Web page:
What is your view on old-fashioned dictatorship - the my-way or the highway type approach?
A great question posted on a recent Facebook Post. Not many managers, coaches or leaders continue with this style for a very good reason. In my experience, the Millennial generation tend not to respond positively to directive style leadership and refusal to adapt your leadership style is likely to result in massive turn-over of players or employees.
Every generation has come to, in turn, complain about those that follow it. The Silent Generation (1923-44) complained of the Baby Boomers (1945-64) "having it all" in the prosperous after-math of the Great Depression and World War II.
The Baby Boomers labelled Generation X (1961-81) as slackers; an uncommitted and unfocused group who were more likely to keep their head down rather than change the world like their civil rights valuing parents.
Generation Y or Millennials (1981-94) are classified as lazy, debt-ridden and programmed for instant gratification people who have existed in a largely comfortable time period and have come to be seen as demanding and unrealistic in their expectations of superiors and employers.
Generation Z (1995-2009) who will soon start entering secondary school are the first generation to have never experienced the pre-internet world. They are highly technologically focused and will learn through a wide variety of non-traditional methods.
But what does all of this mean for the old fashioned coach?
Ken Blanchard's Situational Leadership II model discusses four leadership delivery styles: directive, coaching, supportive and delegating, which are progressed through as the competence of the subordinate increases. However the argument is that Millennials will not respond well to this approach and may even rebel or withdraw if forced to work in this type of environment.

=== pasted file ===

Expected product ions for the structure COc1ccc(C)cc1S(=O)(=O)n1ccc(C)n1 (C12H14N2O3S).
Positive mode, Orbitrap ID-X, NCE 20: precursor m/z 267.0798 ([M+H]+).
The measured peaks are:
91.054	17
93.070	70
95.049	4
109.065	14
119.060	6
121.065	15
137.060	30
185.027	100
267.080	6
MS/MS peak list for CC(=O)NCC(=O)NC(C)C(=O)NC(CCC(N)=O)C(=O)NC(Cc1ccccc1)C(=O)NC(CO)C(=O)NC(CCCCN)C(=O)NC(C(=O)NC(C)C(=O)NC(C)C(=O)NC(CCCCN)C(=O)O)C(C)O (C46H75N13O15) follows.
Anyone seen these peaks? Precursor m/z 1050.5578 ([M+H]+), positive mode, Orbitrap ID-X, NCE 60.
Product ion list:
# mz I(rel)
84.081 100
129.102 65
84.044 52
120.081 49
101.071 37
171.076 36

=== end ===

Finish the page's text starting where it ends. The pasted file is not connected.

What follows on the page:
Generation Y is known for having opinions and wanting the opportunity to express them. Participative leadership styles where the leader works from within the team structure and leads by example are also well received as subordinates are empowered to take considered risks, make decisions and problem solve in the presence of an experienced mentor and guide. The key to these approaches is ensuring that there is time made for coaching; that is a process of reflection on actions and outcomes, as well as discussion about lessons learned from both hits and misses.
Having said this, several coaching approaches advocate direct, and at times brutal honesty and feedback between leaders and subordinates. This is used widely in elite sports and espoused by consultants from companies like Leading Teams. On the surface this theory can appear quite intriguing as it varies from the traditional directive coaching style through the subordinates also being given the opportunity to provide direct and honest feedback to their leaders. However, alongside of all of the highly published stories of success that has come from this approach, there are always the unheard stories of people being broken down without the ongoing support and coaching being provided to assist them to reflect and learn from the experience. I'm sure that the Leading Teams model does indeed encourage ongoing coaching and mentoring following the direct feedback, but in reality it appears that for a variety of reasons, this does not always happen. Regardless the book "Any Given Team" by Leading Teams founder Ray McLean is an interesting read and even those who do not agree with the approach will find useful tips on giving and receiving feedback.
In summary, a directive (or dictatorial) approach is unlikely to be effective in the long term with Gen Y and Z. Leaders will need to learn to sell ideas ("what's in it for me") and involve ("here's my thoughts on this") subordinates if they wish to build trust and respect with their leaders and loyalty to the cause.